Squamata (amphisbaenians, lizards and snakes)
Habitat & Range
Blue-tongued skinks can be found in warm desert and sandy regions of Australia and New Guinea. They typically burrow beneath the surface layer to escape the heat and hide from predators and potential prey.
The most distinguishing feature of a blue-tongued skink is their large, bright blue tongue, which is used as a defense mechanism. Their scales are shiny, overlapping and smooth with a fish-like appearance. The ventral side is usually light grey while the dorsal side has numerous color variations but generally has a drab brown, green and grey appearance. They have long thick tails and short stubby legs.
Blue-tongued skinks are omnivores and typically feed on insects, fruits vegetables, grubs and other reptiles.
Reproduction & Lifespan
Blue-tongued skinks are ovoviviparous, meaning that they have internally hatching eggs and live birth. Mating usually occurs in the spring and results in 10 to 15 young.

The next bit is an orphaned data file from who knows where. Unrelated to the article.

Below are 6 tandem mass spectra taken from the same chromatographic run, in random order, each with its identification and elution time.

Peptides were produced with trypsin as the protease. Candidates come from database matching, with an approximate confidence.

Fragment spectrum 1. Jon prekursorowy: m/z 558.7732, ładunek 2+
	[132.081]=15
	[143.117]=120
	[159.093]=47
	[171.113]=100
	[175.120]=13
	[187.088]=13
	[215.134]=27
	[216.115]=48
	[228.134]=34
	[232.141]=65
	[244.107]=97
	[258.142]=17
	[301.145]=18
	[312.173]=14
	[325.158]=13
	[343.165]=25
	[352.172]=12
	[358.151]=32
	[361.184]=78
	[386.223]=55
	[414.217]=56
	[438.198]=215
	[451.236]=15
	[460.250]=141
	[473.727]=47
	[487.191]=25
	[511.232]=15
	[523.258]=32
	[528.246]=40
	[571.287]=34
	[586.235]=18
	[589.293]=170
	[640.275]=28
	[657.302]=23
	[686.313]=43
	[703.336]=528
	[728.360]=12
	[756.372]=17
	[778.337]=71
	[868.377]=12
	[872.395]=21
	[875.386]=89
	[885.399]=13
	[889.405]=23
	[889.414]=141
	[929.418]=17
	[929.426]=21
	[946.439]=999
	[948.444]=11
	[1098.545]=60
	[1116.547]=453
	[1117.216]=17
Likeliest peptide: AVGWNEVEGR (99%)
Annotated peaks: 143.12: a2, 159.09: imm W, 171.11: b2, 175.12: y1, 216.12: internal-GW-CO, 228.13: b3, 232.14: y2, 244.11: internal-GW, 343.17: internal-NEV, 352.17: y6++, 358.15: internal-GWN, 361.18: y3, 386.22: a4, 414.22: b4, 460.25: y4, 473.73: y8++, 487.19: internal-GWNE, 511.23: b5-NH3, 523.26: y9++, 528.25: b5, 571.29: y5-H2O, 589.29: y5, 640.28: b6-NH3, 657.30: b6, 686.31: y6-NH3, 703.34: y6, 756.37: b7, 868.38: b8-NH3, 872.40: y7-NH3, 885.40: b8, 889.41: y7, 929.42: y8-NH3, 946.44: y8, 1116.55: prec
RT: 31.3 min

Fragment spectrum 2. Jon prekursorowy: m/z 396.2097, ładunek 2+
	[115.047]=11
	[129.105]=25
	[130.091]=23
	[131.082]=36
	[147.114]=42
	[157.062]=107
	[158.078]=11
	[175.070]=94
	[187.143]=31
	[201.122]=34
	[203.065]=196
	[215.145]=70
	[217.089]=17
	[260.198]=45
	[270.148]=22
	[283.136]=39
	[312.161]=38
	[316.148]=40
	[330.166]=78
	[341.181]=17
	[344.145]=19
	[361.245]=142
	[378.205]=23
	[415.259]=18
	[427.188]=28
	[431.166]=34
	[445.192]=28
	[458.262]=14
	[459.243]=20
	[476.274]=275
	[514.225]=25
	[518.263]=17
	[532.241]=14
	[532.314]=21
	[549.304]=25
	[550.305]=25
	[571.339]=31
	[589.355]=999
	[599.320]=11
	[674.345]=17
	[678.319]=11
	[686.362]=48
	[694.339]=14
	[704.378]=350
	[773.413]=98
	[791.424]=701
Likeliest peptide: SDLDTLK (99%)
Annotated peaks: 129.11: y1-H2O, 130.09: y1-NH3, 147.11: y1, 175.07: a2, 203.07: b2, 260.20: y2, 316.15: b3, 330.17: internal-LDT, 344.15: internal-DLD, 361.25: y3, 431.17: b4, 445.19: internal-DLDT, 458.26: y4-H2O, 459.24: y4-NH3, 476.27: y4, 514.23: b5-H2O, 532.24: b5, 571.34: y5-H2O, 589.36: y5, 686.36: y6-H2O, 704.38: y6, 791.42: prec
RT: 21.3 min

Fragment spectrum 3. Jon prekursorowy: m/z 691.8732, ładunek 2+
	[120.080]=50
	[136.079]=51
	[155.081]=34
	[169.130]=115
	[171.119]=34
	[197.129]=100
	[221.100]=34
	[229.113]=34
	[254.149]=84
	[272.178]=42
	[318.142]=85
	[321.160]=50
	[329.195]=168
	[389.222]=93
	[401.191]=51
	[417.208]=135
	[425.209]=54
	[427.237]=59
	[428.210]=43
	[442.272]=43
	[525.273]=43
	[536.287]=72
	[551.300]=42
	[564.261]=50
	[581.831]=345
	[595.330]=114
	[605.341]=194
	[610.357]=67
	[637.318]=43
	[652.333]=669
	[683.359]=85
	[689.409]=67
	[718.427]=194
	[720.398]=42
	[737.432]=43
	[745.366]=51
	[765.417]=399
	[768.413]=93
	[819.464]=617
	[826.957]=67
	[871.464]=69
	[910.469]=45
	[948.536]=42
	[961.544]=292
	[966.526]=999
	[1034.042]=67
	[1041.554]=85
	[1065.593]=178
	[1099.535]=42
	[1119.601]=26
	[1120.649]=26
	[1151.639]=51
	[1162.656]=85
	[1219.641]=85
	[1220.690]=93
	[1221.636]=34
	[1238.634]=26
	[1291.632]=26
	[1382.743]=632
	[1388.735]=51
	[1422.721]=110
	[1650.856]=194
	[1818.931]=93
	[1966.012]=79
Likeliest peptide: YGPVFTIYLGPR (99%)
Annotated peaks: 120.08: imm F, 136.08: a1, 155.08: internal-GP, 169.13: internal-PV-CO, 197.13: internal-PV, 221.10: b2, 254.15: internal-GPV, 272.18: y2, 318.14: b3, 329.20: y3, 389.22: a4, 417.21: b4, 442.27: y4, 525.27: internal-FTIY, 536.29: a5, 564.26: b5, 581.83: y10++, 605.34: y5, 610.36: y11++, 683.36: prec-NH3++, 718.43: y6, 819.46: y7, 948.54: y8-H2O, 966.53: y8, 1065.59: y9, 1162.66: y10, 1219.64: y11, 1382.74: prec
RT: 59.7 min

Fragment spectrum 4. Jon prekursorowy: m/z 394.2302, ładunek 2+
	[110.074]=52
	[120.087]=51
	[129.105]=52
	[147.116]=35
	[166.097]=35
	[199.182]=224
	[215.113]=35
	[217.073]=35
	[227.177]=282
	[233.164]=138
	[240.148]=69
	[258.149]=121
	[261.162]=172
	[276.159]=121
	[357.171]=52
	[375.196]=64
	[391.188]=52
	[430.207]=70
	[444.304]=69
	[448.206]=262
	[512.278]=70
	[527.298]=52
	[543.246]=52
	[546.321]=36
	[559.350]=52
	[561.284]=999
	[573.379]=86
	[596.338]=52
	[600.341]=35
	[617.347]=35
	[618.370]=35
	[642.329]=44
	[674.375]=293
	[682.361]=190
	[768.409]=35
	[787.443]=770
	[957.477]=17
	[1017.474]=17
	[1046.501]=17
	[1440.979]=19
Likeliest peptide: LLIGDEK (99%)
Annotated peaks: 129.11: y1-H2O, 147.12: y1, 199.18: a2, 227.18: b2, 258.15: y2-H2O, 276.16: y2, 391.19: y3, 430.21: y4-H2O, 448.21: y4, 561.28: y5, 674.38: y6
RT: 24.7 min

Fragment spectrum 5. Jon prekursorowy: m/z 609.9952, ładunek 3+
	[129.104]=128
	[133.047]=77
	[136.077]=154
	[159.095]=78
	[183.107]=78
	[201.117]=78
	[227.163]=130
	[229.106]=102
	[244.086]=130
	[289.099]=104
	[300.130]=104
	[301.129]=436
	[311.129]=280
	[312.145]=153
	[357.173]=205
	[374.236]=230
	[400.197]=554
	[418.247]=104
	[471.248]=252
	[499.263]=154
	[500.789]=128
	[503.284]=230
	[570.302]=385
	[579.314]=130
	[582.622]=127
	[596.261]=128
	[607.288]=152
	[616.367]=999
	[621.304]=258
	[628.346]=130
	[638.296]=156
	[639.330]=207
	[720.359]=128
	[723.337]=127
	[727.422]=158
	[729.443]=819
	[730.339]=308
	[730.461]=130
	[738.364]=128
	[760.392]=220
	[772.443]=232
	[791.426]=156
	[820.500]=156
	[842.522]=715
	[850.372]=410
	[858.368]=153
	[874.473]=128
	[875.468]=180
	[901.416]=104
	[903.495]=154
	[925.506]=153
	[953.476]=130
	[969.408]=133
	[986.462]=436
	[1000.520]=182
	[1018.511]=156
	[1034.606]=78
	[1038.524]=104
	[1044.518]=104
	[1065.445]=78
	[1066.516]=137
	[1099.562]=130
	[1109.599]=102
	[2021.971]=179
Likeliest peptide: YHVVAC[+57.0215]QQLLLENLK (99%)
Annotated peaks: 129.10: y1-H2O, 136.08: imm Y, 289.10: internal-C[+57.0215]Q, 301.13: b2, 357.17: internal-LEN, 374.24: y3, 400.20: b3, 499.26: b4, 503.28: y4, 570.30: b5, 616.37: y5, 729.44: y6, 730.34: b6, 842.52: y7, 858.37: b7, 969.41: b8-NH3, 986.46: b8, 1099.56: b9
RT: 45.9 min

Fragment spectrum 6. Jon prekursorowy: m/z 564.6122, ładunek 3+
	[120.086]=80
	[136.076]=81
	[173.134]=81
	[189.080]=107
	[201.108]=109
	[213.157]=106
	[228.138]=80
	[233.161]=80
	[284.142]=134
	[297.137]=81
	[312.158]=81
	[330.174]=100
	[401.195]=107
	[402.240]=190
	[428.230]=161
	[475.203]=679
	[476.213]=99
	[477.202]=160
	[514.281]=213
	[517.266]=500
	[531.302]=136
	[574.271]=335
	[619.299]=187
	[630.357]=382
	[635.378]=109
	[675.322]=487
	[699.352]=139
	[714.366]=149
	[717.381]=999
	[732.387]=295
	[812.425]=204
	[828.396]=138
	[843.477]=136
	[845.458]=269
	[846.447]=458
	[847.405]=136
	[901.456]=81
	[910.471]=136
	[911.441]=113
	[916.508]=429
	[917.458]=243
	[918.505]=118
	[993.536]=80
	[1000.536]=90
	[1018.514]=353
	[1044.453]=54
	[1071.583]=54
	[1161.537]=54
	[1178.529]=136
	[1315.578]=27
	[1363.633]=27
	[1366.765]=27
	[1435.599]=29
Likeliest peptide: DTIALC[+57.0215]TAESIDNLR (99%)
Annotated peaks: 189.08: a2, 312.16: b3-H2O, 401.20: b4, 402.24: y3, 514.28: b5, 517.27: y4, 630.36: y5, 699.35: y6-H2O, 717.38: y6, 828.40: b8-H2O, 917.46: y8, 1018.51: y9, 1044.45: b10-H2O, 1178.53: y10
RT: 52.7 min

The average lifespan of a blue-tongued skin ranges 10 to 15 years. Fantastic Fact Spread Thin
Aside from using their blue tongues as a coy to trick predators into thinking they are poisonous, the blue-tongued skink can reduce its size by up to one inch. Their flexible ribcage is responsible for the size deduction, which allows them to hide under rocks and in small crevices.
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